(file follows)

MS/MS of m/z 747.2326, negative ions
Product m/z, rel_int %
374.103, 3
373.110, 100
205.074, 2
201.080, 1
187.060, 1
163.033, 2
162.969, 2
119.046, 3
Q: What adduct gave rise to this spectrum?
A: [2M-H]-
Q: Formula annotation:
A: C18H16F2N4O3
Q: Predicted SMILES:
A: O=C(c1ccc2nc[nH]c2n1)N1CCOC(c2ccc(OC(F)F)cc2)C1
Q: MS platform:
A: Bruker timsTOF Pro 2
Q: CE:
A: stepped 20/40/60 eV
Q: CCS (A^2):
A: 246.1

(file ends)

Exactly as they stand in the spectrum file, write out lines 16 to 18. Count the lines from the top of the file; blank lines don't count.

A: O=C(c1ccc2nc[nH]c2n1)N1CCOC(c2ccc(OC(F)F)cc2)C1
Q: MS platform:
A: Bruker timsTOF Pro 2